the revelation, that there must be something that could be distilled from the
revelation period. And to me, the only way to do it, is by presenting it seriously,
in format of the socialist position. Otherwise, it remains in the level of oddity.
We have in the back of our minds, the idea that only we could be logical, only we
could be sublime, noble. Somehow, I think, maybe I'm speaking for myself alone, but
that's the end of character of our actions. In social science you see that. Every
social scientist goes to the field, loaded with the idea that he's going examine
something and know. And uh, that's not fair, that he so um, in that sense, I cannot
escape that.

JH: Don Juan in the book, he mentioned that he asked you never to reveal the name
that Mescalito gave to you, or to reveal the circumstances under which you met, yet
you wrote this whole book of don Juan's to anyone who would read it.

CC: I asked him about that. I wanted to know before I ever, ever, in writing
something like that, I asked him if it was alright. I didn't reveal anything that
was not permitted. I didn't. I was interested in the logical system. It's a system
of logical thought. It takes a long time, took a long time for me to discover, that
this was a system of exhaustive, the best, presented in this, my world. This is what
is appealing, is the order. And whatever, I reveal in it, has nothing to do with the
things that were, let's say, taboo. I reveal only the order, only the system. So, as
to make us realize that the Indians are very, very tenacious, they are persistent
people and as intelligent as anybody.

[Voice overdub on tape]: I think it's significant how Carlos is bending over
backwards to present a system of non-ordinary reality, non-linear reality in a
conceptual framework so that it can be accepted by his peers at the University of
California by the American public. It's almost as if Carlos had wasn't taking any
chances that the psychedelic generation was really going to be there and ready to
read the book, the psychedelic generation could get the message, be a large enough
part of the readership to to pass the word. He's talking about people, he talks
about non-people there's some really some really remarkable instances there where I
remember the one where don Juan walks or Carlos walks off into the chaparral and he
comes back and there are these three beings there who turn out later according to
don Juan not to be even beings. Apparently, they don't have these fibers coming or
they don't look like eggs. Do you have any insights into what these are, that aren't
really people, from having listened to that? I'm not too much into that, that was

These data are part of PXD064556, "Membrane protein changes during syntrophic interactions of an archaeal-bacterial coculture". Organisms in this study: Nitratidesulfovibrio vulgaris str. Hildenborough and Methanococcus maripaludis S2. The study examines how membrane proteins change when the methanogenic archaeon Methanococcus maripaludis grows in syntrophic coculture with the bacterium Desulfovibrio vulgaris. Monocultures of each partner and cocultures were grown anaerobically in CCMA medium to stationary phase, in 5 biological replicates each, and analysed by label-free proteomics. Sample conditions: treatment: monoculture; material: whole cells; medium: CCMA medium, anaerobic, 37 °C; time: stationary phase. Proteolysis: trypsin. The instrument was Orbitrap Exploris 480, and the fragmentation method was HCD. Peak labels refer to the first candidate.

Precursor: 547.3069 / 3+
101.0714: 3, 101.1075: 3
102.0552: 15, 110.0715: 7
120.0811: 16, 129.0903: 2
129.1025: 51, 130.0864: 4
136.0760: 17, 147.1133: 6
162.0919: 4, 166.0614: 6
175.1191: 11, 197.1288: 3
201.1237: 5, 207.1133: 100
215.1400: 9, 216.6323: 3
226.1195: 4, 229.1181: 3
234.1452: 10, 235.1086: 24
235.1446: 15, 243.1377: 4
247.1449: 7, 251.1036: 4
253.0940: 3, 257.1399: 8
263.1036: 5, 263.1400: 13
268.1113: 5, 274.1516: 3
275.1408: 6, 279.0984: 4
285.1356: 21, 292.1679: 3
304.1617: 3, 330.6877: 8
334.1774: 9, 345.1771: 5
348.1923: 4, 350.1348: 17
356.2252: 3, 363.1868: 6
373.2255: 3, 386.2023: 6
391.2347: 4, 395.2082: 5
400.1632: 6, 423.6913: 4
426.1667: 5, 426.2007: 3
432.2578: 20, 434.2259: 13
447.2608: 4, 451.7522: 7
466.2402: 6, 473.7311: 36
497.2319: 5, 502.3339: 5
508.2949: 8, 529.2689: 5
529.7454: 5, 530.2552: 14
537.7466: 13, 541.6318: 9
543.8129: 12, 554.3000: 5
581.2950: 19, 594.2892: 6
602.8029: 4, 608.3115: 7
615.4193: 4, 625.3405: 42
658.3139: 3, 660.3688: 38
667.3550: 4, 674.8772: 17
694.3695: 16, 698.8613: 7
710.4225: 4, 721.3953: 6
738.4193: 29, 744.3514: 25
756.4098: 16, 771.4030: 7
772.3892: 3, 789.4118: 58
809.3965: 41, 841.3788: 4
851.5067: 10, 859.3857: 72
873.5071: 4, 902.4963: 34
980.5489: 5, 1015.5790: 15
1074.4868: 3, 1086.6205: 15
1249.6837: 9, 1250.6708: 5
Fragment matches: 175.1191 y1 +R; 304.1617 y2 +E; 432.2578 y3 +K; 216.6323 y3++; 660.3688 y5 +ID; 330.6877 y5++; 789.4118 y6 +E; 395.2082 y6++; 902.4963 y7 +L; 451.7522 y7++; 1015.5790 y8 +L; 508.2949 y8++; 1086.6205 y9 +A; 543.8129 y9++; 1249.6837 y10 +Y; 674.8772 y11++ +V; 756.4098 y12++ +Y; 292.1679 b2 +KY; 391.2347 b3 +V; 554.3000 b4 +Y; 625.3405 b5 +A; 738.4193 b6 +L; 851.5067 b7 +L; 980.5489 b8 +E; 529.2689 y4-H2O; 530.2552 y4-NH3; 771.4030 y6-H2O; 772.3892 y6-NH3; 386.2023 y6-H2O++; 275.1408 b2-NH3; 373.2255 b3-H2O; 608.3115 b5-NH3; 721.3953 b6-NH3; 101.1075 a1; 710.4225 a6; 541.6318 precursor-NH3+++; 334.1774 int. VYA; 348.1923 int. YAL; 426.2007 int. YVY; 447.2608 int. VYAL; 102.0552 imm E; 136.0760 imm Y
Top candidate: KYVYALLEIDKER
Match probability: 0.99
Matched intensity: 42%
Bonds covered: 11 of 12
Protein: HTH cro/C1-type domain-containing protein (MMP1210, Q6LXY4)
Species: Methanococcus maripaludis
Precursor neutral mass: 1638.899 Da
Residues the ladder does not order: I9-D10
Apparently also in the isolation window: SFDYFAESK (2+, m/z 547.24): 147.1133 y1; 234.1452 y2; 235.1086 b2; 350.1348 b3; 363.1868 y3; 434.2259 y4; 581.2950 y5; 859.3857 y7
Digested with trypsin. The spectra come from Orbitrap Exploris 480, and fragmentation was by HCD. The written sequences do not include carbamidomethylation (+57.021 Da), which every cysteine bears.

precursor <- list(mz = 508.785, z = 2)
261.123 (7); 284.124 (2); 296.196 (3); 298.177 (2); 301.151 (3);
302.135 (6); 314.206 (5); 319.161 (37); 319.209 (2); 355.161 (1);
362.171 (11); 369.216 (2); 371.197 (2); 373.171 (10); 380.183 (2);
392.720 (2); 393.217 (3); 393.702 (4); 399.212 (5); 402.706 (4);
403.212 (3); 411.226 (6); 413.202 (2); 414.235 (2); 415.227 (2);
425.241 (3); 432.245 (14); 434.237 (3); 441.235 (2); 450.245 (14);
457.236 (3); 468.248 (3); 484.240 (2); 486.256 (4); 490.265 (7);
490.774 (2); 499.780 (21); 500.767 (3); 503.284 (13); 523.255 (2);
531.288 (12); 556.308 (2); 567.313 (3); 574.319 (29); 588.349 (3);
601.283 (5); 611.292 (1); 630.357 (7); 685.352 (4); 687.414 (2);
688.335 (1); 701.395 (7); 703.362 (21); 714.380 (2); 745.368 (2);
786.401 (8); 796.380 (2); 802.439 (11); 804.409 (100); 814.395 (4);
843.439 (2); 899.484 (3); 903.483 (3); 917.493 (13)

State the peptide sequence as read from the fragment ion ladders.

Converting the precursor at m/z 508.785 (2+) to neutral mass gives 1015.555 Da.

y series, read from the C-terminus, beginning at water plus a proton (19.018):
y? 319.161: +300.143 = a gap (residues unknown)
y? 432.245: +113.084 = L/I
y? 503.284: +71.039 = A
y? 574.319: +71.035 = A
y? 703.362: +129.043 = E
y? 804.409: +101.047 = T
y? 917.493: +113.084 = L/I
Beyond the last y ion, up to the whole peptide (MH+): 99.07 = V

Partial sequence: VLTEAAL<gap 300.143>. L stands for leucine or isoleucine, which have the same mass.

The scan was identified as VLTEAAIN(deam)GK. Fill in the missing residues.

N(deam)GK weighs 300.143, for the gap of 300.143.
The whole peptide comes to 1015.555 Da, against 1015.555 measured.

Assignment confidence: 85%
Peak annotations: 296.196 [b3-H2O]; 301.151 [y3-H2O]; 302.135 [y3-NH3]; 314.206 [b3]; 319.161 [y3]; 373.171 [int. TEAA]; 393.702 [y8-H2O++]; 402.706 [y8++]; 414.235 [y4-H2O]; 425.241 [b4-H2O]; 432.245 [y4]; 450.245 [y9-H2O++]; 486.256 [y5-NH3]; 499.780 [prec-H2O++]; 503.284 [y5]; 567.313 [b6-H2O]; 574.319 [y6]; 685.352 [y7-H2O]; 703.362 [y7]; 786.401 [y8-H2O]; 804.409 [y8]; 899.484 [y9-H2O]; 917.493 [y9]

part of so-called phantoms that Carlos was describing, but it wasn't very clear to
me where they fit into the whole picture, except these were people you know,
phantoms were entices that you had to look for, and be careful about. It seems also
like only a sorcerer and a man-of- knowledge can tell who they are, because to
Carlos it looked very much like real people, and Genero and Juan can recognize them
and unless we're into that other kind of knowledge, I can't claim to be able to
recognize them. Carlos talks about his experience with the datura plant, or the
jimson weed, the devil weed in the first book and the second book which is dealing
very heavily the need for the psychotropic plants. He drank the root extract and
rubbed himself with the paste, and what followed was an extraordinary experience.
Afterwards Don Juan discusses with him the lessons he learned. Carlos says there was
a question I wanted to ask him. I knew he was going to evade it, so I waited for him
to mention the subject; I waited all day. Finally, before I left that evening, I had
to ask him, "Did I really fly, don Juan?" "That is what you told me. Didn't you?" "I
know, don Juan. I mean, did my body fly? Did I take off like a bird?" "You always
ask me questions I cannot answer. You flew. That is what the second portion of the
devil's weed is for. As you take more of it, you will learn how to fly perfectly. It
is not a simple matter. A man flies with the help of the second portion of the
devil's weed. That is all I can tell you. What you want to know makes no sense.
Birds fly like birds and a man who has taken the devil's weed flies as such ." "As
birds do?" "No, he flies as a man who has taken the weed." "Then I didn't really
fly, don Juan. I flew in my imagination, in my mind alone. Where was my body?" "In
the bushes," he replied cuttingly, but immediately broke into laughter again. "The
trouble with you is that you understand things in only one way. You don't think a
man flies; and yet a brujo can move a thousand miles in one second to see what is
going on. He can deliver a blow to his enemies long distances away. So, does he or
doesn't he fly?" "You see, don Juan, you and I are differently oriented. Suppose,
for the sake of argument, one of my fellow students had been here with me when I
took the devil's weed. Would he have been able to see me flying?" "There you go
again with your questions about what would happen if . . . It is useless to talk
that way. If your friend, or anybody else, takes the second portion of the weed all
he can do is fly. Now, if he had simply watched you, he might have seen you flying,